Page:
- The Washington Times - Thursday, August 3, 2000

Second term

Inside the Beltway has caught up with former President George Bush, now happily settled in Houston, asking him if those of us remaining in Washington would see more of him come January?
"No!" Mr. Bush replied, obviously still sore about losing to Bill Clinton in 1992.
Then he realized our question had taken on a new meaning.
"Oh, wait a minute. After January? the proud dad said with a smile. "Maybe!"Costly pageant
What does it cost to throw a national convention like this one in Philadelphia?
"Fifty million dollars," reveals a top consultant to this and past Republican conventions.
That doesn't include another $13.4 million in pocket change that taxpayers earmarked (the little box one has the option of checking on their tax forms), to Republicans and Democrats for this year's conventions.
"The city of Philadelphia's bid was $50 million" to host the convention, says the consultant, which covers everything from security and transportation to parties and promotion.
All told, the Republicans will probably spend upwards of $75 million this year, and if past nominating fests are any indication the bills (the Federal Election Commission audits every dollar) will pour in until 2004, when another convention will be unfolding.
The final bill for the 1996 GOP convention in San Diego was settled this spring.

Raul in 2008

"This is the first year in a long time that I haven't been a speaker at a [Republican] convention," notes former congressman and Cabinet secretary Jack Kemp, "and to think it is an intern of mine that's invited to speak instead."
Referring to Raul Fernandez, 33, founder and CEO of Proxicom Inc., the Reston, Va.-based Internet giant, with offices and subsidiaries across the U.S. and Europe, and coming soon to Asia.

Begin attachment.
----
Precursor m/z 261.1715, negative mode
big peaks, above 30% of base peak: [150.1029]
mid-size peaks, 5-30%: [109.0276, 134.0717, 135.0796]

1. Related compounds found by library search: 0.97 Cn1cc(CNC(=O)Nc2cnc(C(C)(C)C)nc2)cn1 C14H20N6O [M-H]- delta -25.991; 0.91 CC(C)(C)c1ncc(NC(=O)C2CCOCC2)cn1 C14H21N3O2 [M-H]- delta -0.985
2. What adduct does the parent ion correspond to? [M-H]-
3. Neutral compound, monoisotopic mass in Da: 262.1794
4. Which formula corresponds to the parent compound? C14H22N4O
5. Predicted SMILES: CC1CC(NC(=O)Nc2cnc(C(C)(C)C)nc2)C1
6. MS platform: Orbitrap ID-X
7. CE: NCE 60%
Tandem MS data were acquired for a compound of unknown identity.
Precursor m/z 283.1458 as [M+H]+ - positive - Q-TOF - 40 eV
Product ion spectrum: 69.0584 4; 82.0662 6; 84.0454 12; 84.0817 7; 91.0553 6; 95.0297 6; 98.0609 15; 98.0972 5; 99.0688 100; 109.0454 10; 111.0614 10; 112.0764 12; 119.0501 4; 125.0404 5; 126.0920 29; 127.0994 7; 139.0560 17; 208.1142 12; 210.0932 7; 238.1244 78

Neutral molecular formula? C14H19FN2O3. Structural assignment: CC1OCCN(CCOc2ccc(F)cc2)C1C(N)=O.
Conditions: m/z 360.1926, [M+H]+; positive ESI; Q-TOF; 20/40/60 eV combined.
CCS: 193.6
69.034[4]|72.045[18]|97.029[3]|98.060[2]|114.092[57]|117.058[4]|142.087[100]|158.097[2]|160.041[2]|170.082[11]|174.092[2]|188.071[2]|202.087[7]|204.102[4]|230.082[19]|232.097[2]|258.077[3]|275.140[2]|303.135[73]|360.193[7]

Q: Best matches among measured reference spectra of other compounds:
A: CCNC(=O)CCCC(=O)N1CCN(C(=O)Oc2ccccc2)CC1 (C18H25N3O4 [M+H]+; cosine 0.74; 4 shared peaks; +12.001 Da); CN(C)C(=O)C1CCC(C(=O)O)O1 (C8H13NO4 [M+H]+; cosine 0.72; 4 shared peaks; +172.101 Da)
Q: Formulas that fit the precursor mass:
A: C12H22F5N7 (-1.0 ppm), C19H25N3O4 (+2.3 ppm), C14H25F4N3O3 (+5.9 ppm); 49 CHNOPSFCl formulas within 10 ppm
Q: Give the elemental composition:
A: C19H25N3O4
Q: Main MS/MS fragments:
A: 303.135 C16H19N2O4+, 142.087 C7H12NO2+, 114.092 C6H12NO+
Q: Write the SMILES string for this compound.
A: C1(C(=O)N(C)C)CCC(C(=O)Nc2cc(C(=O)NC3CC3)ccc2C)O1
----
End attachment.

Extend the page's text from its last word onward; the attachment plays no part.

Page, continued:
Part owner of the Washington Capitals, Washington Wizards, Washington Mystics, MCI Center, USAirways Arena and TicketMaster, the youthful Mr. Fernandez served as legislative assistant to then-congressman Kemp of New York while a student at the University of Maryland from 1984 to 1988.
In return for the internship, Mr. Fernandez (who addressed the convention on fiscal issues last night) appointed Mr. Kemp to Proxicom's board of directors.

Run aground

"Our Chippendale has chipped," says William Codus, cruise chief of the U.S.S. Sequoia, the fully-restored 104-foot, 1925 yacht that served nine presidents.
Republican women lawmakers, including Sen. Kay Bailey Hutchison and Rep. Mary Bono, were to be feted on the yacht in Philadelphia, but "the same mechanical problems [that] also forced the cancellation of the use of the Sequoia by President Bill Clinton and Sen. Ted Kennedy over the weekend" in far distant waters put a damper on the floating party.

Santorum snub

Republican pollster Frank Luntz, who wrote Newt Gingrich's "Contract With America," is in Philadelphia for his schtick, which means Democratic pollster Jennifer Laszlo can't be far away.
Sort of a balancing act, as the two are friends.
"With my yellow floor pass I … had a chance to ask Senator Rick Santorum of Pennsylvania [if he will support the Patient's Bill of Rights] and he simply turned and walked away from me," says Ms. Laszlo. "I took that as a sign that he plans to vote against the bill."
Her best conversation was with Florida Gov. Jeb Bush, "who many feel is the smarter, more articulate and successful of the two Bush brothers in politics.
"I always appreciate an elected official who will tell you to your face that he is not with you on an issue — as opposed to turning and running like Senator Santorum," she adds.
"Bottom line of the Republican convention? These guys want to win," she says, referring not just to George W. Bush and Dick Cheney.
"The halls are filled with well-healed lobbyists from the National Rifle Association, corporate polluters, oil companies and big tobacco who, drinks in hand, wander from skybox to skybox to network with political heavyweights … smiling from ear to ear. Bush is ahead in the polls and they are licking their chops for victory."

Pundit of sorts

One does double-takes when strolling across the political field of a convention, like when spotting recently retired professional football coach Dick Vermeil, winner earlier this year of his first-ever Super Bowl with the St. Louis Rams.
"I came to listen," says the former longtime Philadelphia Eagles coach, who lives on a Pennsylvania ranch not far from here.
But in his next breath, Mr. Vermeil couldn't help but change the subject.
"The Redskins are going to have a good team this year," he predicts, conceding however that team owner, Daniel Snyder, is paying dearly for it.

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